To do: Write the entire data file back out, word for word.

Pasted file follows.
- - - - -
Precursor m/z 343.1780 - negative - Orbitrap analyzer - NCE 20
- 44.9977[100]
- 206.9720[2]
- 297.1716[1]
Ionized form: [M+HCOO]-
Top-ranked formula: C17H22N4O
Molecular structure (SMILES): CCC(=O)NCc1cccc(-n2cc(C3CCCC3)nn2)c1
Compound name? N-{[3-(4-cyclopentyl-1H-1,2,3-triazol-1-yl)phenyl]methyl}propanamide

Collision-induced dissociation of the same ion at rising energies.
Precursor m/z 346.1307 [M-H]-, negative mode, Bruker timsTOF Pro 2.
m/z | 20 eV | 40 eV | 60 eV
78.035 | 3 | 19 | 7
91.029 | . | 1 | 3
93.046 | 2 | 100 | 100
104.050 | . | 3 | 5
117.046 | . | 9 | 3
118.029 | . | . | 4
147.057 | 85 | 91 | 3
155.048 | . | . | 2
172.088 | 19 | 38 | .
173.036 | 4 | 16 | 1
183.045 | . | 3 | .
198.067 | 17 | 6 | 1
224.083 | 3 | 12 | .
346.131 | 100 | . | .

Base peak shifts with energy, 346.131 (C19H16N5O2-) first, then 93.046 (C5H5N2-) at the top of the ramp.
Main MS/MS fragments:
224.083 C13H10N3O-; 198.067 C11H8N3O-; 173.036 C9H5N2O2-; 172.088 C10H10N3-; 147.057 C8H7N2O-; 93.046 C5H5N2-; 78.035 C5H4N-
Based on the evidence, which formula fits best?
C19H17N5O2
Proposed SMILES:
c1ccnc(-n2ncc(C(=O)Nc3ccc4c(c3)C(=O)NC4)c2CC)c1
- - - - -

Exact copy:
Precursor m/z 343.1780 - negative - Orbitrap analyzer - NCE 20
- 44.9977[100]
- 206.9720[2]
- 297.1716[1]
Ionized form: [M+HCOO]-
Top-ranked formula: C17H22N4O
Molecular structure (SMILES): CCC(=O)NCc1cccc(-n2cc(C3CCCC3)nn2)c1
Compound name? N-{[3-(4-cyclopentyl-1H-1,2,3-triazol-1-yl)phenyl]methyl}propanamide

Collision-induced dissociation of the same ion at rising energies.
Precursor m/z 346.1307 [M-H]-, negative mode, Bruker timsTOF Pro 2.
m/z | 20 eV | 40 eV | 60 eV
78.035 | 3 | 19 | 7
91.029 | . | 1 | 3
93.046 | 2 | 100 | 100
104.050 | . | 3 | 5
117.046 | . | 9 | 3
118.029 | . | . | 4
147.057 | 85 | 91 | 3
155.048 | . | . | 2
172.088 | 19 | 38 | .
173.036 | 4 | 16 | 1
183.045 | . | 3 | .
198.067 | 17 | 6 | 1
224.083 | 3 | 12 | .
346.131 | 100 | . | .

Base peak shifts with energy, 346.131 (C19H16N5O2-) first, then 93.046 (C5H5N2-) at the top of the ramp.
Main MS/MS fragments:
224.083 C13H10N3O-; 198.067 C11H8N3O-; 173.036 C9H5N2O2-; 172.088 C10H10N3-; 147.057 C8H7N2O-; 93.046 C5H5N2-; 78.035 C5H4N-
Based on the evidence, which formula fits best?
C19H17N5O2
Proposed SMILES:
c1ccnc(-n2ncc(C(=O)Nc3ccc4c(c3)C(=O)NC4)c2CC)c1